What's Killing the Coral?

Last updated on Sun, 2014-04-20 02:29. Originally submitted by Jenny on 2011-06-17 16:01.

A WebQuest for 6-8th Grade (Science) Designed by Loris Chen, modified by Jessica Haapkyla 2014-02-05

Introduction

You are part of a team of specialists whose mission is to determine what is causing a decline in the health of a coral reef. You will learn about the role of coral diseases in this decline. You should plan to study the effect of one method of reversing coral loss. Your team has been invited to make a presentation at an international conference where other teams will be competing for project funding. Will your presentation earn your project funding?

The Task

Since the 1980’s, the records of coral diseases have been increasing and diseases are now considered as a major threat to coral reefs. Over 30 coral diseases are found globally. Biological agents such as bacteria, fungi and viruses or abiotic factors such as elevated seawater temperature and nutrient enrichment may cause coral disease. The biotic and abiotic factors act together leading to disease. Can a change in human activity slow down the loss of the world’s coral reefs? That’s what your team of scientists would like to know.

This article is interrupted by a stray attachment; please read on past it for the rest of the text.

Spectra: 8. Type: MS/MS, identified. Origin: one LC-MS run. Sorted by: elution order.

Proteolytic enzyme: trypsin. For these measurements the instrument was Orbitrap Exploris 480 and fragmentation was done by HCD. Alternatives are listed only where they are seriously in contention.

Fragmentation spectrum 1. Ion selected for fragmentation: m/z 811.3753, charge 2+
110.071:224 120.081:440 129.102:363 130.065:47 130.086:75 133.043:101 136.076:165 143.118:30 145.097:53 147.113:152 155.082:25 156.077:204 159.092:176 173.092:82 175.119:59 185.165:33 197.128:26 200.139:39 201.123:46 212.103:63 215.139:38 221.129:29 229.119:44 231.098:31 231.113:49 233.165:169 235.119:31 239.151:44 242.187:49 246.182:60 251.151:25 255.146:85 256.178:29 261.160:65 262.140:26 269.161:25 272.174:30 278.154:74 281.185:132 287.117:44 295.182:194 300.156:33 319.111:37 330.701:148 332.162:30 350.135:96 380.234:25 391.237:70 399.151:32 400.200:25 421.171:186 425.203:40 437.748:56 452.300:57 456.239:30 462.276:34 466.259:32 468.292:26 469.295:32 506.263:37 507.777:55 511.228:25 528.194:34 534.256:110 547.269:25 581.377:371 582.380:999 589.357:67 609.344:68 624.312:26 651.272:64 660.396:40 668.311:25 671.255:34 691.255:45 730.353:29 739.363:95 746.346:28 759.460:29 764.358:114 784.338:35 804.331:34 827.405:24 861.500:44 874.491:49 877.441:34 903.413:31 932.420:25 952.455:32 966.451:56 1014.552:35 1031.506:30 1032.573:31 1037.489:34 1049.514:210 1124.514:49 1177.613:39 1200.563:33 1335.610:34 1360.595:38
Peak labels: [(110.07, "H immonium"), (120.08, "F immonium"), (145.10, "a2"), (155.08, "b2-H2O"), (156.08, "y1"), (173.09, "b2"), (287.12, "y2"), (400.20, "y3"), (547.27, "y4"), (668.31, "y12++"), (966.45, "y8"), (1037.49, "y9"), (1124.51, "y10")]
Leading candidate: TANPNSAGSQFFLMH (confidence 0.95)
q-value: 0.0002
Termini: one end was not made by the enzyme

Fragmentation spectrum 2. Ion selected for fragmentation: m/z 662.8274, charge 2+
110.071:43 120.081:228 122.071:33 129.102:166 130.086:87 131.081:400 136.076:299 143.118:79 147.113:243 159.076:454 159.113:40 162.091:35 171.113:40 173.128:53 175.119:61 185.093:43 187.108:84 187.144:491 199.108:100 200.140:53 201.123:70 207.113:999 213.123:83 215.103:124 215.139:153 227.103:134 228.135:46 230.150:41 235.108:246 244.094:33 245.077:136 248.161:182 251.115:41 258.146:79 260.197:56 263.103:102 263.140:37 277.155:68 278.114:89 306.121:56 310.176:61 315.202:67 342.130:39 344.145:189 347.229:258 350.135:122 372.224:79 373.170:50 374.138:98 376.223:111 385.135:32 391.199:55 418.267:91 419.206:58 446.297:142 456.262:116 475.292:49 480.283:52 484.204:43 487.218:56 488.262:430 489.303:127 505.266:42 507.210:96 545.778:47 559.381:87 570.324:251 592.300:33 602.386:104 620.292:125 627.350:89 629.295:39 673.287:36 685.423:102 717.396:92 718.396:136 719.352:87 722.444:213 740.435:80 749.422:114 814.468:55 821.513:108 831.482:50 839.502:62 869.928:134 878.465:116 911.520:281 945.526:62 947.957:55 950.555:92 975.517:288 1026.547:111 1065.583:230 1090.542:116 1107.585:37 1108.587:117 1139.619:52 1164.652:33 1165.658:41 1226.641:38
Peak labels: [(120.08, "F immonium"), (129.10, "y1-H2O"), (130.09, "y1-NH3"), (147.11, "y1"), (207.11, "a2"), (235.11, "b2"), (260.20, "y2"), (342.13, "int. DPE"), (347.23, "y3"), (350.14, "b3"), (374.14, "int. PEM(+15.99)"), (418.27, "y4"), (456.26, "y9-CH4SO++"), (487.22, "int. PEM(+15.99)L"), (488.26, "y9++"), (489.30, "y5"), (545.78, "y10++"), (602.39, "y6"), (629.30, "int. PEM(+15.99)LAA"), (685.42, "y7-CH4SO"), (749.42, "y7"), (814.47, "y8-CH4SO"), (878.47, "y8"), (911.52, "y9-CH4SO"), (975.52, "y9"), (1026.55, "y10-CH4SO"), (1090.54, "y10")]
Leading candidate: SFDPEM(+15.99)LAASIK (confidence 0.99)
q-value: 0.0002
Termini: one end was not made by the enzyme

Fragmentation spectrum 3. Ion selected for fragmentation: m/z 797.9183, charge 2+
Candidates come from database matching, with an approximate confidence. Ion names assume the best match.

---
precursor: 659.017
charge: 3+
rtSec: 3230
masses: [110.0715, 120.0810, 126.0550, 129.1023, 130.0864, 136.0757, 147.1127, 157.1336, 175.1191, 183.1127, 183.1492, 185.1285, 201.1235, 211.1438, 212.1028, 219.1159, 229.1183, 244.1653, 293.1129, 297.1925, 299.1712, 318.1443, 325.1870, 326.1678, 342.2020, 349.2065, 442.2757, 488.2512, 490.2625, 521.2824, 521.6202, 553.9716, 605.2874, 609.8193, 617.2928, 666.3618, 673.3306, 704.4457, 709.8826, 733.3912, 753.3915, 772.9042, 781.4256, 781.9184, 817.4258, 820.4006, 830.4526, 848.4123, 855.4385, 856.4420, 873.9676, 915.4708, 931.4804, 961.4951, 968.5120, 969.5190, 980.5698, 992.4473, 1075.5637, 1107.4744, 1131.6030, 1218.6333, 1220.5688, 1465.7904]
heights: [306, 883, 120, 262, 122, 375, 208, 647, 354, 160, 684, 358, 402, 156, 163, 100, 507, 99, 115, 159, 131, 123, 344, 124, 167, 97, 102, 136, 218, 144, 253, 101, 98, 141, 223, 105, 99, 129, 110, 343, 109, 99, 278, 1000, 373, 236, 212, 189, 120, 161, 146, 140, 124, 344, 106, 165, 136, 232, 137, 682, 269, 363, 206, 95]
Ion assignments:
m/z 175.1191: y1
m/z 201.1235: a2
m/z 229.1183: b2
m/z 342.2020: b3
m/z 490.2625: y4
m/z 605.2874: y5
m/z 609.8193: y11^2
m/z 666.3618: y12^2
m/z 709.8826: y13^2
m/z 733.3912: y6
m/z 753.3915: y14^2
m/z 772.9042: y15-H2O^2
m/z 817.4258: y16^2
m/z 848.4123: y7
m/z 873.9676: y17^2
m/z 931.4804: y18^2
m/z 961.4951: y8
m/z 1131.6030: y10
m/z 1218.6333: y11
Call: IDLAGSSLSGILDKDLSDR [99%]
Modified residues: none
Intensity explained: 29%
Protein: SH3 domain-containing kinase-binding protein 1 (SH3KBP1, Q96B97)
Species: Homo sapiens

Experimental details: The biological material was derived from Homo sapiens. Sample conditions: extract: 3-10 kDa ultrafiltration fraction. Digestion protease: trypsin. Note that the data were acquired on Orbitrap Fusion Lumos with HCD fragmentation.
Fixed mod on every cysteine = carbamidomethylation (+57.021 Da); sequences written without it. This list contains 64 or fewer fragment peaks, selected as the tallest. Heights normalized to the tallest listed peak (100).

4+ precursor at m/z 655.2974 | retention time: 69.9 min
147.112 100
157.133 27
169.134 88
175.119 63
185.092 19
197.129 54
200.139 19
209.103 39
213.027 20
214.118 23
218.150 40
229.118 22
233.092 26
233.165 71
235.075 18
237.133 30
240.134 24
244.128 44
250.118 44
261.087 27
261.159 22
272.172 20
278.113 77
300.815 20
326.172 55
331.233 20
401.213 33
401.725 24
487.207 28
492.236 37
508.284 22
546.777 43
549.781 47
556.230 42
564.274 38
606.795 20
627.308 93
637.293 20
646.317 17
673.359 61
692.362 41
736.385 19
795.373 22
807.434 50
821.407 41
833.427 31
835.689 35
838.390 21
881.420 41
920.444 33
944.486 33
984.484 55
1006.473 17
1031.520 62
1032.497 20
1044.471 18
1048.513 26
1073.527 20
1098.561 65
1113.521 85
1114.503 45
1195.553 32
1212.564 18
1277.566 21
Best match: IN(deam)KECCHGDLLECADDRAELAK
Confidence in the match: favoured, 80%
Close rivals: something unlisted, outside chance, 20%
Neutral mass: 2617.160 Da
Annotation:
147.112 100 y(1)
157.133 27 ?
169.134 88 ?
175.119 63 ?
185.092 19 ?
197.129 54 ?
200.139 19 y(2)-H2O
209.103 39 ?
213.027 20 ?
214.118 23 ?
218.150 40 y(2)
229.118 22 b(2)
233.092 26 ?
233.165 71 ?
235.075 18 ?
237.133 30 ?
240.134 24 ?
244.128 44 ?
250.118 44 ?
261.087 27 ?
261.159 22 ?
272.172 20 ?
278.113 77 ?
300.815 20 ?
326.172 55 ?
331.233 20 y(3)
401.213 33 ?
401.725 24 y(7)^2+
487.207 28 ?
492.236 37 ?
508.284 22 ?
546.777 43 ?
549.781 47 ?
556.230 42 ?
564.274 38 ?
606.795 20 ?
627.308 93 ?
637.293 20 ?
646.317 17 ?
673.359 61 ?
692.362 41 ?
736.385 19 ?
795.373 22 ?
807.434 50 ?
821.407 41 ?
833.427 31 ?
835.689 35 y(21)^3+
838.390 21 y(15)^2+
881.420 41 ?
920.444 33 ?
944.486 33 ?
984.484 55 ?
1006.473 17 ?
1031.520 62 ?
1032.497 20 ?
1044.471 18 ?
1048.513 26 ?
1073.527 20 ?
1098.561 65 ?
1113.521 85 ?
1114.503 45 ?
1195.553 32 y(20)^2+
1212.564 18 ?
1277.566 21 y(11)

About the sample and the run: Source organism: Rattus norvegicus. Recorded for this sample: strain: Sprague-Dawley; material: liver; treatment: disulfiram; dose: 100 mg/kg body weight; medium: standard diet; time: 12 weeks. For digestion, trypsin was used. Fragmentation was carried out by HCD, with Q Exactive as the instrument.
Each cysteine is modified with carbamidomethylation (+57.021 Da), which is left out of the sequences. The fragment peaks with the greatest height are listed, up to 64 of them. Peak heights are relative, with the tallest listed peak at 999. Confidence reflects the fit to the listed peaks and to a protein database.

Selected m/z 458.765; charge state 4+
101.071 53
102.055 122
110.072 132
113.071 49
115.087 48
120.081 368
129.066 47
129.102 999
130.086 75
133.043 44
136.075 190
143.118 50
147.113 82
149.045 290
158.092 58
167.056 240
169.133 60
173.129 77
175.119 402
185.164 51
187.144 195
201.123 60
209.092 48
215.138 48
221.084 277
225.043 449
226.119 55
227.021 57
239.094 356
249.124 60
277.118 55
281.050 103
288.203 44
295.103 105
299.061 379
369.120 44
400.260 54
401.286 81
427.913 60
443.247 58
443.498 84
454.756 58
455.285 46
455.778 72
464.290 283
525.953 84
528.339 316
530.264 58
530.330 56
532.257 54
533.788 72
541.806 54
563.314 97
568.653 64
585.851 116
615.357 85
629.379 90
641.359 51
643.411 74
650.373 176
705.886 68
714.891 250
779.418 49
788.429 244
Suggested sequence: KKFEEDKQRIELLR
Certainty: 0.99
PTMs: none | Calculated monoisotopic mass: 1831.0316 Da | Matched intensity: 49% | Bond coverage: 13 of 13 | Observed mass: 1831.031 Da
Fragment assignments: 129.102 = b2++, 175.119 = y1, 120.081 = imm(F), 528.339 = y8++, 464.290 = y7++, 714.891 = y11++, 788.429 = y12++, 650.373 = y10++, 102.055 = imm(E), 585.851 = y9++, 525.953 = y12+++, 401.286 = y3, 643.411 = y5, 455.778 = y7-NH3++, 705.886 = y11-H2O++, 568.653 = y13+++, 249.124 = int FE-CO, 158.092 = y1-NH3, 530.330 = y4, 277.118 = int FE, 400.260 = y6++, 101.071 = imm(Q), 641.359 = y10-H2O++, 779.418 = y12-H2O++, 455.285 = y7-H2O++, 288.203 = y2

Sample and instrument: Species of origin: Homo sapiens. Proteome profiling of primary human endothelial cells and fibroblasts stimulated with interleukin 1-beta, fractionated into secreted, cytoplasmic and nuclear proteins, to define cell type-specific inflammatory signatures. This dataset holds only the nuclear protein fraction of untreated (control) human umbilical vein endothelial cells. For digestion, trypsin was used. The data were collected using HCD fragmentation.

Your task is to:

  1. Find out what is causing the death of reef-building corals
  2. Investigate methods for reversing the trend
  3. Present a proposal that will increase and sustain coral reef populations so that they do not become extinct

Your presentation must include graphics and visual organizers. Presentations may be in the form of PowerPoint or overhead projector transparencies.

Credits and References


 Follow these links to go to the rest of the lesson

OBIS is a project of:
IOC-UNESCO
IODE Sponsored by:
Martin International and Les Grands Explorateurs
With in-kind support from:
Marine Geospatial Ecology Lab, Duke University
Universidad Simón Bolívar Flanders Marine Institute

OBIS strives to document the ocean's diversity, distribution and abundance of life. Created by the Census of Marine Life, OBIS is now part of the Intergovernmental Oceanographic Commission (IOC) of UNESCO, under its International Oceanographic Data and Information Exchange (IODE) programme.